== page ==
Modern technologies are changing our lifestyles at a faster pace than ever. In today’s world, the importance of electronics, and wireless communications in particular, has became evident in everything we do. For instance, consider the systems coexisting in your car, navigation, crash and emergency, remote keyless entry and keyless go, tire pressure monitoring, Bluetooth, and more using advanced antenna systems. Other examples include mobile communication and navigation, internet of things (IoT), and even healthcare applications like magnetic resonance imaging (MRI).
Designing all these systems from an electromagnetic perspective requires two different focus areas:
- Functional design—ensuring that the antenna systems meet the required specifications in terms of radiation patterns with respect to the environment, input impedance, specific near field distribution (MRI systems), bandwidth, and more.
- Aspects of electromagnetic compatibility (EMC)— since these systems must operate alongside each other in a confined environment this is crucial. Unwanted radiation and coupling into other devices or cables can result in potential malfunctioning of systems, interference as well as human exposure to radiation.
In order to study the electromagnetic properties of a device or system, one must carefully consider functional design, EMC compliance, and interoperability issues. To a large extent, this is typically done by relying on prototype measurements, or the final product. While the role of electromagnetic simulations has increased over the past two decades, and gained more popularity and acceptance, its usage levels lag behind other engineering disciplines. Why? Are Maxwell’s equations that govern electromagnetic phenomena much more complicated? Are the software tools not mature enough? Are the problems too complex for simulations? Is it just simply too difficult to access the right simulation models?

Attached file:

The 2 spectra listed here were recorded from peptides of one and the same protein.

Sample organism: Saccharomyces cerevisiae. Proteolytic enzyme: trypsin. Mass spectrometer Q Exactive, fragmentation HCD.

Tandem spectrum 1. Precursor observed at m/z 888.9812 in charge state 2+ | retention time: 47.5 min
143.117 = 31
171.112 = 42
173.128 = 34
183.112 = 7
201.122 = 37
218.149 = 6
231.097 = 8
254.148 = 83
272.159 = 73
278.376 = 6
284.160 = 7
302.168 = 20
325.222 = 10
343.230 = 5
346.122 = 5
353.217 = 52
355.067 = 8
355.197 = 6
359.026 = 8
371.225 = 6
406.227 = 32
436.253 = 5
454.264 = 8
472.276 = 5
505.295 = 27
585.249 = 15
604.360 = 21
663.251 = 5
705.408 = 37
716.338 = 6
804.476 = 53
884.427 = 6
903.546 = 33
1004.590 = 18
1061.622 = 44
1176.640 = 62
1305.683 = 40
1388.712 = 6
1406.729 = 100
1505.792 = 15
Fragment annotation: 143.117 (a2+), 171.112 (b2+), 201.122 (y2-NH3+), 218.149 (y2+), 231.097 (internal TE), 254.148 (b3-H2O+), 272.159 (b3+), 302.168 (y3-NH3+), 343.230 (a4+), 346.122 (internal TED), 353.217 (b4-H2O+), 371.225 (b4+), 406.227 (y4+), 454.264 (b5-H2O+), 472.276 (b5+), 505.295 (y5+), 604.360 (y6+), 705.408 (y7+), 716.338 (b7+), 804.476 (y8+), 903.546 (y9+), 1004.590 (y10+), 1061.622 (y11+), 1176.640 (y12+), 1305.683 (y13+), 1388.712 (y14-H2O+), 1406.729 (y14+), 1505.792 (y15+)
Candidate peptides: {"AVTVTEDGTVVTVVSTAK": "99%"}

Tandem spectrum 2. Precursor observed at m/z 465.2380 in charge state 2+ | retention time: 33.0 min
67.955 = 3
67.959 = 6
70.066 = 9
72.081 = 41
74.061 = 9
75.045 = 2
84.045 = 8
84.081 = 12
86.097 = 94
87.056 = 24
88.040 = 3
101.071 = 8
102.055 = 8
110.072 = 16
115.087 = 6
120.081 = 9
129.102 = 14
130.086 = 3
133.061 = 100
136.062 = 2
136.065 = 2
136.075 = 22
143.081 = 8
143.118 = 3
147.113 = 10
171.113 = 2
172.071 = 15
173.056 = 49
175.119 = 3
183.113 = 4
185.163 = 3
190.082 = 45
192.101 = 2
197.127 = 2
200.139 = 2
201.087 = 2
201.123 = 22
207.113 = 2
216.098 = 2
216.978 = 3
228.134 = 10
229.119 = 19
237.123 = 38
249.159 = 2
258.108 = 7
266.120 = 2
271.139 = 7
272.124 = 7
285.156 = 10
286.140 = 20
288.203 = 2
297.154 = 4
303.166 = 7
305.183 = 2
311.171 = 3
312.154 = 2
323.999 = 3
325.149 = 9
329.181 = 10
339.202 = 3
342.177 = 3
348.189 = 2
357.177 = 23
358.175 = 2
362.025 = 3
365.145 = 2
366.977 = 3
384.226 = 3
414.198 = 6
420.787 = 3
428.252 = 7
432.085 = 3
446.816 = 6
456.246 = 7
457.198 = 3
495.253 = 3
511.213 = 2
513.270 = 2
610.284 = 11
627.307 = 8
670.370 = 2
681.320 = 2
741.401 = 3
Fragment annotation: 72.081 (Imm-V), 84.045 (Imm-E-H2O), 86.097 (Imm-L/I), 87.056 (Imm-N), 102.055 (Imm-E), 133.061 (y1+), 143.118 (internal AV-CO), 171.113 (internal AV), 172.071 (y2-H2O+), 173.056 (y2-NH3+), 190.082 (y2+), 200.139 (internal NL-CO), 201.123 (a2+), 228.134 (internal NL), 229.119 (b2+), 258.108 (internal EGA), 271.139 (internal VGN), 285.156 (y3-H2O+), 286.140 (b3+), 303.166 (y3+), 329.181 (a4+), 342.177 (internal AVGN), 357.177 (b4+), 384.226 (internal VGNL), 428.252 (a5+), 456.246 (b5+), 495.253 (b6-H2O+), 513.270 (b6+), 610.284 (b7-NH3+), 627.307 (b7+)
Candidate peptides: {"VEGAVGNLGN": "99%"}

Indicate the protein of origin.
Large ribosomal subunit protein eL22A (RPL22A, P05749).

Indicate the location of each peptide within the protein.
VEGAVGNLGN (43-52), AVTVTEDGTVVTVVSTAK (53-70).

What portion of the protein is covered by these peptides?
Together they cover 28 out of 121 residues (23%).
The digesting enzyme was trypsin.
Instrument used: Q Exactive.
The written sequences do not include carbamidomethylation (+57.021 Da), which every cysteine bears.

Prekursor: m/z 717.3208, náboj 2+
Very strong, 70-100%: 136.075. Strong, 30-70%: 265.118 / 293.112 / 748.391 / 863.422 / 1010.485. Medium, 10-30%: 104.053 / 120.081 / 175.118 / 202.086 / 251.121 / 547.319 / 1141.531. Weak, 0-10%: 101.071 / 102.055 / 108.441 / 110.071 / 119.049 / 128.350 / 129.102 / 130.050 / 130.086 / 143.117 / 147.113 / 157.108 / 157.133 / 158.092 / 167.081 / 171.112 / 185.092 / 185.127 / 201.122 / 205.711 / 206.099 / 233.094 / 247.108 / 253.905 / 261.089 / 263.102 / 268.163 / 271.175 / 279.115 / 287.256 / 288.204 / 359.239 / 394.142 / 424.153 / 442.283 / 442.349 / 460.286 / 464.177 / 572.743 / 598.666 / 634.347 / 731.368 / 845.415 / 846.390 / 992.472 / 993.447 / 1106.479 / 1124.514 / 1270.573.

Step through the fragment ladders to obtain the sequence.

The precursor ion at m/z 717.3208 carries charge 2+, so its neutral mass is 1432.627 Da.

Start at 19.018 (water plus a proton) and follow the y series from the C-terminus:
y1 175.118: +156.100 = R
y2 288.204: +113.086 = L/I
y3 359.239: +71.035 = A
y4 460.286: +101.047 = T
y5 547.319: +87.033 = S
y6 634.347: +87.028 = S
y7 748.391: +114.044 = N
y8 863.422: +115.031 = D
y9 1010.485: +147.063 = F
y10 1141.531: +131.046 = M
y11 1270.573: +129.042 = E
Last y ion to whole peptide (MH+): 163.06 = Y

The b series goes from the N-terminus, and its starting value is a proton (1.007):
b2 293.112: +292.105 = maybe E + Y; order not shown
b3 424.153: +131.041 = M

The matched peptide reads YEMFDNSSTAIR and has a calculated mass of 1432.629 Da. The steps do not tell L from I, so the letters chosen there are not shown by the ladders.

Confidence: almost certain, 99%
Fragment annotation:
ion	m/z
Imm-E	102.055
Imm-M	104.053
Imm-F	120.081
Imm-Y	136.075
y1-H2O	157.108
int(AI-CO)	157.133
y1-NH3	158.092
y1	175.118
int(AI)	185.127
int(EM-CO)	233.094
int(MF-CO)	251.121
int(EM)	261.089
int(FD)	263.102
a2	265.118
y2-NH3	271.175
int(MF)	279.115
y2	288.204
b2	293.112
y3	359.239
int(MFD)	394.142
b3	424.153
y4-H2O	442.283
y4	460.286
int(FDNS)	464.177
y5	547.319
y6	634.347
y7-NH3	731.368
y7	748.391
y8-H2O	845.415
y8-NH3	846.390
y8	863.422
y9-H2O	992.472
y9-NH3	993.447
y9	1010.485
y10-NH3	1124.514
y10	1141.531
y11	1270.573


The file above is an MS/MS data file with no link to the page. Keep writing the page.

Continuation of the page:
Well, design engineers do not have to worry about Maxwell’s equations; this is taken care of by the software development teams behind electromagnetic simulation packages. For many years, general-purpose codes like FEKO have been available by offering multiple numerical methods nicely integrated in one user interface. The biggest challenge for electromagnetic simulations is that the world is quite complicated, and it’s often impossible to map this complexity one-to-one into a computer model. Thus, if certain electromagnetic effects must be analyzed using say a fully equipped car model, performing measurements on the final product is definitely the best approach.
However, the good news is that modeling this complexity is not always required. Even if assumptions regarding unknown material parameters must be made, extracting the relevant parts into a computer model for a specific analysis is sufficient in most cases. If in doubt, the accuracy of the computer model can be assessed by using measurements for one specific configuration, and then moving forward with the design and optimization by using numerical modeling without constantly building a new prototype. As a result, computer simulation can nicely complement measurements for a rapid design cycle!
One argument I have heard very often in the world of EMC is that most standards are written with measurements in mind, such as prescribing in detail of a specific measurement setup to assess compliance. Arguably, with the computer power and optimized numerical codes available these days, it is very well feasible to model not only the testing device, but to also include the measurement setup in the computer model! Or even going one step further by using numerical modeling to design and verify the measurement environment, shown below.
In summary, the power of rapid designs lies in the synergy of electromagnetic simulations and measurements. While numerical modeling of electromagnetic phenomena lags behind other engineering disciplines in acceptance and adaptation, it is maturing quickly due to ease of use, intuitive simulation codes, and powerful hardware solutions. For complex real-world problems, simulations should be seen as a complement to measurements, not as a replacement.